Have you ever been stargazing in the middle of the day? A class of rising 1st-graders at Fletcher Elementary have, thanks to an indoor planetarium simulation brought to their school by the Pisgah Astronomical Research Institute (PARI).
It starts with a nylon dome pumped full of air so that everyone can fit inside. Then, a digital projector covers the inside of the dome with a map of the sky. An operator can manually change the time of day for the presentation so the entire cycle of stars shines down on the students.
Christi Whitworth, the director of learning experiences for PARI, said the institute has been involved in astronomical research since the days of the Apollo space missions, but their current focus is on STEM education. When Fletcher sought them out to teach a summer learning day camp, they were thrilled to have an opportunity to tell students about the intricate history of the constellations.
The students were amazed to see stars form lines and shapes – even more so when they heard their mythological stories. Some of the shapes, like Leo the lion and Cancer the crab, were part of ancient traditions of astrology. Others had even older myths about them, like a pair of stick figures who turned out to be a soldier carrying his wounded brother. Not everyone could agree on what the shapes really looked like (Ursa Major’s long flowing tail was hotly contested) but the most fun part of all was thinking up new shapes that could change the stories into something new.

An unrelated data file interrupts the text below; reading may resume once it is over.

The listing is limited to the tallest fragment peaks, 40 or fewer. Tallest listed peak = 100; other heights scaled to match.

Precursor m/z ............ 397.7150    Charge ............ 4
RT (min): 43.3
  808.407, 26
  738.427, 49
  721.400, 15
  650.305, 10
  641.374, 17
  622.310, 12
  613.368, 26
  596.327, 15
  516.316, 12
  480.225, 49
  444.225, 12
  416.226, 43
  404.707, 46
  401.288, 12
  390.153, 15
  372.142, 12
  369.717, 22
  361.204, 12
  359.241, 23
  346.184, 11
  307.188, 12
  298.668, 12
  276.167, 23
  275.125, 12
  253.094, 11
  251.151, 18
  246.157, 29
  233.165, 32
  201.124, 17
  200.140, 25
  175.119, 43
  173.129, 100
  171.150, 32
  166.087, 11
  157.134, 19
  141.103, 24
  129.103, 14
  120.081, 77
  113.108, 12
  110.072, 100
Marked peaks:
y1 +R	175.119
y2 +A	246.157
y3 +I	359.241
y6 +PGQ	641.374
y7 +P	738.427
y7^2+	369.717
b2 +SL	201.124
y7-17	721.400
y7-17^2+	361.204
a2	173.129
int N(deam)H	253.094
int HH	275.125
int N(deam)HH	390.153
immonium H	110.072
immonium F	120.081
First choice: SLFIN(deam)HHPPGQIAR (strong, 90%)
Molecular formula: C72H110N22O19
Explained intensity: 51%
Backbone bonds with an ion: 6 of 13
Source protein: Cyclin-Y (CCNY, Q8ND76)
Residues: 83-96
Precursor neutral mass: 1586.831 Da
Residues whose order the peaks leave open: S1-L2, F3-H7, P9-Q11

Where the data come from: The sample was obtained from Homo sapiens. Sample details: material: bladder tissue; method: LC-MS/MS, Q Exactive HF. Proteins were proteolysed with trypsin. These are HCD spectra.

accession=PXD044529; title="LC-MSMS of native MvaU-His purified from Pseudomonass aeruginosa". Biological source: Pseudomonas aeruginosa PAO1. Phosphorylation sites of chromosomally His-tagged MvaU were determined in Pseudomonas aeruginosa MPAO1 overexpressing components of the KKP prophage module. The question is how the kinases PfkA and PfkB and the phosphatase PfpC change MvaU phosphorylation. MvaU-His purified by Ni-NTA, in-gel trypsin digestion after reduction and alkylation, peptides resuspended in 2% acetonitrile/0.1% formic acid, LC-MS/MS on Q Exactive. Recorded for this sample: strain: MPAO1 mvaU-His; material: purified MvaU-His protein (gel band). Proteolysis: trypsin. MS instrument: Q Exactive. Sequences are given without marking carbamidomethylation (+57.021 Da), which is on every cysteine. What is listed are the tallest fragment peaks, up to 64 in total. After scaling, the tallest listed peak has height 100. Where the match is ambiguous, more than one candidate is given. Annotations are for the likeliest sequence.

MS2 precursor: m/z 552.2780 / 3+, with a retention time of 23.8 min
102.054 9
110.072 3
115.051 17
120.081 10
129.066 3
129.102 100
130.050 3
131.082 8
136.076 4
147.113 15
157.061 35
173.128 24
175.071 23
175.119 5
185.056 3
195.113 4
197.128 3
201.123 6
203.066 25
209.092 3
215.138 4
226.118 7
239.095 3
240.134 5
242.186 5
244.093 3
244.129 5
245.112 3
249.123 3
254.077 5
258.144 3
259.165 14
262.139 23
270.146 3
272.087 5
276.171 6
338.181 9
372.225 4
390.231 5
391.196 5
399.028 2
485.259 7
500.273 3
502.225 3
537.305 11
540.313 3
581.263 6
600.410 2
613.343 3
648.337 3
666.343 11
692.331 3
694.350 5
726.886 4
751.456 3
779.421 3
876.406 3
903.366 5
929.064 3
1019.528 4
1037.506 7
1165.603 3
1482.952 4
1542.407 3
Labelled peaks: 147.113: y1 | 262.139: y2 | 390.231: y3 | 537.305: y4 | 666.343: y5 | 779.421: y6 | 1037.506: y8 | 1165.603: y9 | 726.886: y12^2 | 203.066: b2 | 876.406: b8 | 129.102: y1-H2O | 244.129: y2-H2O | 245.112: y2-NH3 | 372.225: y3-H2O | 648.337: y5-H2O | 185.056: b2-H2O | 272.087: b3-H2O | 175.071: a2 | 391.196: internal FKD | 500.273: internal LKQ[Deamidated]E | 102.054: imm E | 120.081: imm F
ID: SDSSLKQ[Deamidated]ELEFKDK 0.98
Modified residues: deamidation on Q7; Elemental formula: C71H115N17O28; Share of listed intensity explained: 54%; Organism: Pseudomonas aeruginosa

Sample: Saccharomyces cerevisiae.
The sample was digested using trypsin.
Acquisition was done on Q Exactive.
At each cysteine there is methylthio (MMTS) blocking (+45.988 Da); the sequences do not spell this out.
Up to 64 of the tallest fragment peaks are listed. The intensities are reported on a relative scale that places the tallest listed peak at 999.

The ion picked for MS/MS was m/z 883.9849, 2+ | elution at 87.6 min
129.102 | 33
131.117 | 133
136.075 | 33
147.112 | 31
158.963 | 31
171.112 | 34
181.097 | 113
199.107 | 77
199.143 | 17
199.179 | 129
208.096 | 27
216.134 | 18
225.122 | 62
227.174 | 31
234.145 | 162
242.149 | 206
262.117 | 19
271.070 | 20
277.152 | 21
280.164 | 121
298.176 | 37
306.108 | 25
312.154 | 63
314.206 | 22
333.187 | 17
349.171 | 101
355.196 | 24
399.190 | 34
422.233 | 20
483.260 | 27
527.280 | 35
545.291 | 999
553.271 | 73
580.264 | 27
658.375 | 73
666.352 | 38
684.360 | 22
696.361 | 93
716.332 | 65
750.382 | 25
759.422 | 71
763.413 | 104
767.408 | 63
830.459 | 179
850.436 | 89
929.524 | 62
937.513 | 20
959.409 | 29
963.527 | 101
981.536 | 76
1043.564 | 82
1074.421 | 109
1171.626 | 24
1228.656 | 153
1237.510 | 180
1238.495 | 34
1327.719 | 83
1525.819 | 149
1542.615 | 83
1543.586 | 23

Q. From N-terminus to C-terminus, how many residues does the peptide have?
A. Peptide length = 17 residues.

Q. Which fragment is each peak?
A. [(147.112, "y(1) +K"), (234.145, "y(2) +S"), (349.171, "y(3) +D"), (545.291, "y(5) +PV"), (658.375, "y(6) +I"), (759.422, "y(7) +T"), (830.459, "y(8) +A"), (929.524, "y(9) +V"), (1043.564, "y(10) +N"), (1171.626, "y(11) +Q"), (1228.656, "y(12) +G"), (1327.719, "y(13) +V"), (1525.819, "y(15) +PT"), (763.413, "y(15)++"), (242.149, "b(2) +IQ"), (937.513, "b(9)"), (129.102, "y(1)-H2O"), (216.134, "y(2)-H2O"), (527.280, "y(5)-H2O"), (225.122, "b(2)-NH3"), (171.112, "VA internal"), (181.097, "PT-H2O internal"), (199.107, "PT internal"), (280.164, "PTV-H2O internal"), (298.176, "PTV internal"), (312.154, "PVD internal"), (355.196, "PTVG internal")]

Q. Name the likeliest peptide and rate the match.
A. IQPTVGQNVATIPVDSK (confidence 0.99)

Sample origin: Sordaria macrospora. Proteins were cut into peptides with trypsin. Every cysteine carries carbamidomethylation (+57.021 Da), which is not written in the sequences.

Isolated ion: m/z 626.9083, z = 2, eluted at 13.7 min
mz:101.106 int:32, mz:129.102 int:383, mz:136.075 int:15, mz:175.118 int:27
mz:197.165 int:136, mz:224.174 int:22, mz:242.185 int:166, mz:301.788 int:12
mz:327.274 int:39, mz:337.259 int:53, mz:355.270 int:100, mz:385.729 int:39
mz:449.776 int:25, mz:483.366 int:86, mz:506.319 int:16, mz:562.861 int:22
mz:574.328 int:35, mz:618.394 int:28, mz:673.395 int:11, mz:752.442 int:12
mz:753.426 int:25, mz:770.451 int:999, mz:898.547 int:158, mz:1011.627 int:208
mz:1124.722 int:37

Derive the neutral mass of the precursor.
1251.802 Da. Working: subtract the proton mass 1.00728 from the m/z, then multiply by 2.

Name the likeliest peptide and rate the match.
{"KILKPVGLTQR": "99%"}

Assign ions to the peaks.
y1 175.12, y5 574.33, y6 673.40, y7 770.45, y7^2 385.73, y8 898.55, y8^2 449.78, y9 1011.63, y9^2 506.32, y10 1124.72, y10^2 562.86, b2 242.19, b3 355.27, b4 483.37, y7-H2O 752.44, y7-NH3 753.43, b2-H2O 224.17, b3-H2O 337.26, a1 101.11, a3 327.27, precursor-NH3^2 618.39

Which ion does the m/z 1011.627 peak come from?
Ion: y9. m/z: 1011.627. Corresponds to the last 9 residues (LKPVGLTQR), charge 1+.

“It was so much fun seeing the pictures,” said Lexi, a rising 1st-grader. “It was the best day ever.”
The study of astronomy takes a lot of science and math, but Whitworth thinks it can play an important role in sociology as well. By taking the traditions of ancient civilizations and comparing them to the interpretations of today’s children, she said we can gain perspective on how culture is created.
“The idea is to help students connect their own imaginations to what they see in the sky,” said Whitworth. “Then they can connect that with the stories of our history.”
– By Jake Browning, Western Carolina University
Public Information Office Intern, HCPS